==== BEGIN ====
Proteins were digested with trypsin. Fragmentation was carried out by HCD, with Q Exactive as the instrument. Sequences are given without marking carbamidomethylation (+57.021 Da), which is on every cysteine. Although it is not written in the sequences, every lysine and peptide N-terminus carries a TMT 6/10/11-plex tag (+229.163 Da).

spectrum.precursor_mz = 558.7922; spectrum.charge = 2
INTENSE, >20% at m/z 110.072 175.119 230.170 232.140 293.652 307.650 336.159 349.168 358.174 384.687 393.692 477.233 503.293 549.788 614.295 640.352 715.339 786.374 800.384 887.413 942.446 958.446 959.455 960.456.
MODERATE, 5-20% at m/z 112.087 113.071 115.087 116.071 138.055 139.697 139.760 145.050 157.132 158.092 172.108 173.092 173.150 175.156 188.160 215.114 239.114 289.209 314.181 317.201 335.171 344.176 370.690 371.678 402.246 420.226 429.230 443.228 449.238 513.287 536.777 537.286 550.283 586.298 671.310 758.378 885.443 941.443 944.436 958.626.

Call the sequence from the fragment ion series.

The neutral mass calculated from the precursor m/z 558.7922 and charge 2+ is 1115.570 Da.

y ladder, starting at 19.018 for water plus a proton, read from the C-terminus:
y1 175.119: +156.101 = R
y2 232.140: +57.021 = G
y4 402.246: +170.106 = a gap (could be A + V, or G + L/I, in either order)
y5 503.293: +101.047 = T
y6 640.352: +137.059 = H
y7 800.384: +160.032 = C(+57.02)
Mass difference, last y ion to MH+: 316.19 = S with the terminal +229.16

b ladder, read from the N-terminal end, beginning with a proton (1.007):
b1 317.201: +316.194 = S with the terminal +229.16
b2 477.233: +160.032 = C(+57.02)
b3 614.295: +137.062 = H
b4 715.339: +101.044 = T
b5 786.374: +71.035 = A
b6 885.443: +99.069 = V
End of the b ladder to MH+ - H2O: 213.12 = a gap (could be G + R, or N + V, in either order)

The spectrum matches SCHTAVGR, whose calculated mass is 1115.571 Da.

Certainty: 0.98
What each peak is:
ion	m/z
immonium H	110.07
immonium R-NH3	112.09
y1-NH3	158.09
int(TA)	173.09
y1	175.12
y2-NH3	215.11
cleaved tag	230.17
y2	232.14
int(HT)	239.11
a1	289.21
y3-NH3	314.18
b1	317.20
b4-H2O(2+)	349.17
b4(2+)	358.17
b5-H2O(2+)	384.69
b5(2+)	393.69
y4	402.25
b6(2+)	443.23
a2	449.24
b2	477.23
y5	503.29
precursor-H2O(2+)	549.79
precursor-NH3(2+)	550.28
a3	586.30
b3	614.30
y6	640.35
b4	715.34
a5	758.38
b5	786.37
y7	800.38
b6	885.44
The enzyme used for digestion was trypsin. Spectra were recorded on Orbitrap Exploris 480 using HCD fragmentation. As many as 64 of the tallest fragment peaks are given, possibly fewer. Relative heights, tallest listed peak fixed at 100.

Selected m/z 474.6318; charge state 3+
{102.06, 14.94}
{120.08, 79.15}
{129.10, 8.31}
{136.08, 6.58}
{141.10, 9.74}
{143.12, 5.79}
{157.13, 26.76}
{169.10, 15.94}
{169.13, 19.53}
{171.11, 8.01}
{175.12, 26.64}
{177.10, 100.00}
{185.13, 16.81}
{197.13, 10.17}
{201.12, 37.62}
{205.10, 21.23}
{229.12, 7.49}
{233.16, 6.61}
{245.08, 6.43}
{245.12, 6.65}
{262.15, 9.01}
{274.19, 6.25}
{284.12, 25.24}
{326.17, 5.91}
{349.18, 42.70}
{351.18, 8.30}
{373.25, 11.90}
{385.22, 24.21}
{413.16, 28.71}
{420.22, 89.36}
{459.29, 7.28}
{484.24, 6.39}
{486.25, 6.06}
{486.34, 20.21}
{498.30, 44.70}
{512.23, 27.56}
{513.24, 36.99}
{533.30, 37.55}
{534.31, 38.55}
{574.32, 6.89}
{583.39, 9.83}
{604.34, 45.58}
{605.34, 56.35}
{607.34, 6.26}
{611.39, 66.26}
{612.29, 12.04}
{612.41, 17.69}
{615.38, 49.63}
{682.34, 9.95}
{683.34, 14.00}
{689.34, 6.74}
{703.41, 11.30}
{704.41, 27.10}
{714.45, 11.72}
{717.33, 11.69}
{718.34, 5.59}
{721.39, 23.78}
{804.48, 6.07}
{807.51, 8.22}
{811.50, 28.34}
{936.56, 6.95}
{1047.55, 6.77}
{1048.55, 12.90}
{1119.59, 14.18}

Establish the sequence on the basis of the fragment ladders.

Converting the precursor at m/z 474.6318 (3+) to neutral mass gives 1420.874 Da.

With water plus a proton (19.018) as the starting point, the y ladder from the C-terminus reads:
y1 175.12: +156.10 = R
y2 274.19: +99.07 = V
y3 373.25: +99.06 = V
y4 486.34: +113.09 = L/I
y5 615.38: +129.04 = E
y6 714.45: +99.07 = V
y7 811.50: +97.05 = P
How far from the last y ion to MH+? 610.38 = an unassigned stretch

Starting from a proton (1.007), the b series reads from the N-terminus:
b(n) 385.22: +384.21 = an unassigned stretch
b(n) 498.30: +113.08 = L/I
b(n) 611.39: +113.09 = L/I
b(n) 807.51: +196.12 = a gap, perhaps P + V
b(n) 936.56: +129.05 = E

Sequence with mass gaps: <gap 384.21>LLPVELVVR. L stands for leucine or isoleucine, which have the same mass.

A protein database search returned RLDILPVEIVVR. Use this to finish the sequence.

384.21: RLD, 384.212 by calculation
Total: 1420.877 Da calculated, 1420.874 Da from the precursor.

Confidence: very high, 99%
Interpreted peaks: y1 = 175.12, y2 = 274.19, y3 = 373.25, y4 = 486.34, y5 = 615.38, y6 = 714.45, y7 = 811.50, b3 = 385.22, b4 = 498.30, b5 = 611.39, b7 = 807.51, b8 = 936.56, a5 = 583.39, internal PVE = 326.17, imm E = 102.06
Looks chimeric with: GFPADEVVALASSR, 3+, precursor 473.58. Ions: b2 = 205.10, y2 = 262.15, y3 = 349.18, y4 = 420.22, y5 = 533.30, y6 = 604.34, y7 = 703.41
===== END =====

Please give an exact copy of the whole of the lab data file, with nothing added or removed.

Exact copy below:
Proteins were digested with trypsin. Fragmentation was carried out by HCD, with Q Exactive as the instrument. Sequences are given without marking carbamidomethylation (+57.021 Da), which is on every cysteine. Although it is not written in the sequences, every lysine and peptide N-terminus carries a TMT 6/10/11-plex tag (+229.163 Da).

spectrum.precursor_mz = 558.7922; spectrum.charge = 2
INTENSE, >20% at m/z 110.072 175.119 230.170 232.140 293.652 307.650 336.159 349.168 358.174 384.687 393.692 477.233 503.293 549.788 614.295 640.352 715.339 786.374 800.384 887.413 942.446 958.446 959.455 960.456.
MODERATE, 5-20% at m/z 112.087 113.071 115.087 116.071 138.055 139.697 139.760 145.050 157.132 158.092 172.108 173.092 173.150 175.156 188.160 215.114 239.114 289.209 314.181 317.201 335.171 344.176 370.690 371.678 402.246 420.226 429.230 443.228 449.238 513.287 536.777 537.286 550.283 586.298 671.310 758.378 885.443 941.443 944.436 958.626.

Call the sequence from the fragment ion series.

The neutral mass calculated from the precursor m/z 558.7922 and charge 2+ is 1115.570 Da.

y ladder, starting at 19.018 for water plus a proton, read from the C-terminus:
y1 175.119: +156.101 = R
y2 232.140: +57.021 = G
y4 402.246: +170.106 = a gap (could be A + V, or G + L/I, in either order)
y5 503.293: +101.047 = T
y6 640.352: +137.059 = H
y7 800.384: +160.032 = C(+57.02)
Mass difference, last y ion to MH+: 316.19 = S with the terminal +229.16

b ladder, read from the N-terminal end, beginning with a proton (1.007):
b1 317.201: +316.194 = S with the terminal +229.16
b2 477.233: +160.032 = C(+57.02)
b3 614.295: +137.062 = H
b4 715.339: +101.044 = T
b5 786.374: +71.035 = A
b6 885.443: +99.069 = V
End of the b ladder to MH+ - H2O: 213.12 = a gap (could be G + R, or N + V, in either order)

The spectrum matches SCHTAVGR, whose calculated mass is 1115.571 Da.

Certainty: 0.98
What each peak is:
ion	m/z
immonium H	110.07
immonium R-NH3	112.09
y1-NH3	158.09
int(TA)	173.09
y1	175.12
y2-NH3	215.11
cleaved tag	230.17
y2	232.14
int(HT)	239.11
a1	289.21
y3-NH3	314.18
b1	317.20
b4-H2O(2+)	349.17
b4(2+)	358.17
b5-H2O(2+)	384.69
b5(2+)	393.69
y4	402.25
b6(2+)	443.23
a2	449.24
b2	477.23
y5	503.29
precursor-H2O(2+)	549.79
precursor-NH3(2+)	550.28
a3	586.30
b3	614.30
y6	640.35
b4	715.34
a5	758.38
b5	786.37
y7	800.38
b6	885.44
The enzyme used for digestion was trypsin. Spectra were recorded on Orbitrap Exploris 480 using HCD fragmentation. As many as 64 of the tallest fragment peaks are given, possibly fewer. Relative heights, tallest listed peak fixed at 100.

Selected m/z 474.6318; charge state 3+
{102.06, 14.94}
{120.08, 79.15}
{129.10, 8.31}
{136.08, 6.58}
{141.10, 9.74}
{143.12, 5.79}
{157.13, 26.76}
{169.10, 15.94}
{169.13, 19.53}
{171.11, 8.01}
{175.12, 26.64}
{177.10, 100.00}
{185.13, 16.81}
{197.13, 10.17}
{201.12, 37.62}
{205.10, 21.23}
{229.12, 7.49}
{233.16, 6.61}
{245.08, 6.43}
{245.12, 6.65}
{262.15, 9.01}
{274.19, 6.25}
{284.12, 25.24}
{326.17, 5.91}
{349.18, 42.70}
{351.18, 8.30}
{373.25, 11.90}
{385.22, 24.21}
{413.16, 28.71}
{420.22, 89.36}
{459.29, 7.28}
{484.24, 6.39}
{486.25, 6.06}
{486.34, 20.21}
{498.30, 44.70}
{512.23, 27.56}
{513.24, 36.99}
{533.30, 37.55}
{534.31, 38.55}
{574.32, 6.89}
{583.39, 9.83}
{604.34, 45.58}
{605.34, 56.35}
{607.34, 6.26}
{611.39, 66.26}
{612.29, 12.04}
{612.41, 17.69}
{615.38, 49.63}
{682.34, 9.95}
{683.34, 14.00}
{689.34, 6.74}
{703.41, 11.30}
{704.41, 27.10}
{714.45, 11.72}
{717.33, 11.69}
{718.34, 5.59}
{721.39, 23.78}
{804.48, 6.07}
{807.51, 8.22}
{811.50, 28.34}
{936.56, 6.95}
{1047.55, 6.77}
{1048.55, 12.90}
{1119.59, 14.18}

Establish the sequence on the basis of the fragment ladders.

Converting the precursor at m/z 474.6318 (3+) to neutral mass gives 1420.874 Da.

With water plus a proton (19.018) as the starting point, the y ladder from the C-terminus reads:
y1 175.12: +156.10 = R
y2 274.19: +99.07 = V
y3 373.25: +99.06 = V
y4 486.34: +113.09 = L/I
y5 615.38: +129.04 = E
y6 714.45: +99.07 = V
y7 811.50: +97.05 = P
How far from the last y ion to MH+? 610.38 = an unassigned stretch

Starting from a proton (1.007), the b series reads from the N-terminus:
b(n) 385.22: +384.21 = an unassigned stretch
b(n) 498.30: +113.08 = L/I
b(n) 611.39: +113.09 = L/I
b(n) 807.51: +196.12 = a gap, perhaps P + V
b(n) 936.56: +129.05 = E

Sequence with mass gaps: <gap 384.21>LLPVELVVR. L stands for leucine or isoleucine, which have the same mass.

A protein database search returned RLDILPVEIVVR. Use this to finish the sequence.

384.21: RLD, 384.212 by calculation
Total: 1420.877 Da calculated, 1420.874 Da from the precursor.

Confidence: very high, 99%
Interpreted peaks: y1 = 175.12, y2 = 274.19, y3 = 373.25, y4 = 486.34, y5 = 615.38, y6 = 714.45, y7 = 811.50, b3 = 385.22, b4 = 498.30, b5 = 611.39, b7 = 807.51, b8 = 936.56, a5 = 583.39, internal PVE = 326.17, imm E = 102.06
Looks chimeric with: GFPADEVVALASSR, 3+, precursor 473.58. Ions: b2 = 205.10, y2 = 262.15, y3 = 349.18, y4 = 420.22, y5 = 533.30, y6 = 604.34, y7 = 703.41